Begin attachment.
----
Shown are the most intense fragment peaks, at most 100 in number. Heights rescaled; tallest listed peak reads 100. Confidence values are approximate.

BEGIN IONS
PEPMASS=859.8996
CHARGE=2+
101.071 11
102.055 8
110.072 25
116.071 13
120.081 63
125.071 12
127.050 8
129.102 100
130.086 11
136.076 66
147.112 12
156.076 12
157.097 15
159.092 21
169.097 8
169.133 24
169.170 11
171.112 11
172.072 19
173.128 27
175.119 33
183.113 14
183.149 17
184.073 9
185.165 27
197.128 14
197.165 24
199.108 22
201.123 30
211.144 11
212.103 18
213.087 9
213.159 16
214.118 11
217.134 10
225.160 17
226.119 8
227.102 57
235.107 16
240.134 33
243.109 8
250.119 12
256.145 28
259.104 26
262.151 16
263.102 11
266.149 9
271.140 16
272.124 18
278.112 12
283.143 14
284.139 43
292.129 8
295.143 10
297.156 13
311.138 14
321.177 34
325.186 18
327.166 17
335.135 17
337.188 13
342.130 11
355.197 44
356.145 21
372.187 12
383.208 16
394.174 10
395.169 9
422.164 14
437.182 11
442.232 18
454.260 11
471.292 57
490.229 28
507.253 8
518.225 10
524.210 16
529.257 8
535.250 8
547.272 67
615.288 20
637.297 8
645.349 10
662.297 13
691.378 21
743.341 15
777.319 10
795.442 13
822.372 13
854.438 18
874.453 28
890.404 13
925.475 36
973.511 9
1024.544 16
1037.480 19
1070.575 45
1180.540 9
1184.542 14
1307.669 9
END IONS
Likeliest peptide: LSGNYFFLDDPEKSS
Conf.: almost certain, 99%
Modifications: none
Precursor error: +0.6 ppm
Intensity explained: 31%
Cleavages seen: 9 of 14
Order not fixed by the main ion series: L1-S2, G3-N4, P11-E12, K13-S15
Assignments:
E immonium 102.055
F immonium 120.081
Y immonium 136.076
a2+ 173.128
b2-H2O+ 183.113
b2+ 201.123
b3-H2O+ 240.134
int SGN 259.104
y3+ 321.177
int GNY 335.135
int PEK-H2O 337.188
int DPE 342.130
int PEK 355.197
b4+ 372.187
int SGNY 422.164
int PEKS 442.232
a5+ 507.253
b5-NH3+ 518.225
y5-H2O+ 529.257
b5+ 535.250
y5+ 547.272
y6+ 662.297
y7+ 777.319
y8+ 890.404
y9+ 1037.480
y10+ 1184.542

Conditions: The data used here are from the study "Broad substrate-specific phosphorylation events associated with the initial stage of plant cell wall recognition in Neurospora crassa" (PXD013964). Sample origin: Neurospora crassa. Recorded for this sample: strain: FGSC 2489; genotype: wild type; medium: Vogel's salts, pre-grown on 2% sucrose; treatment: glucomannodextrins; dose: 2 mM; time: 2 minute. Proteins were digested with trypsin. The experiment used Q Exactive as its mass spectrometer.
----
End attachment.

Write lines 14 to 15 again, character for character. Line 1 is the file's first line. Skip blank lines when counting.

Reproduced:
136.076 66
147.112 12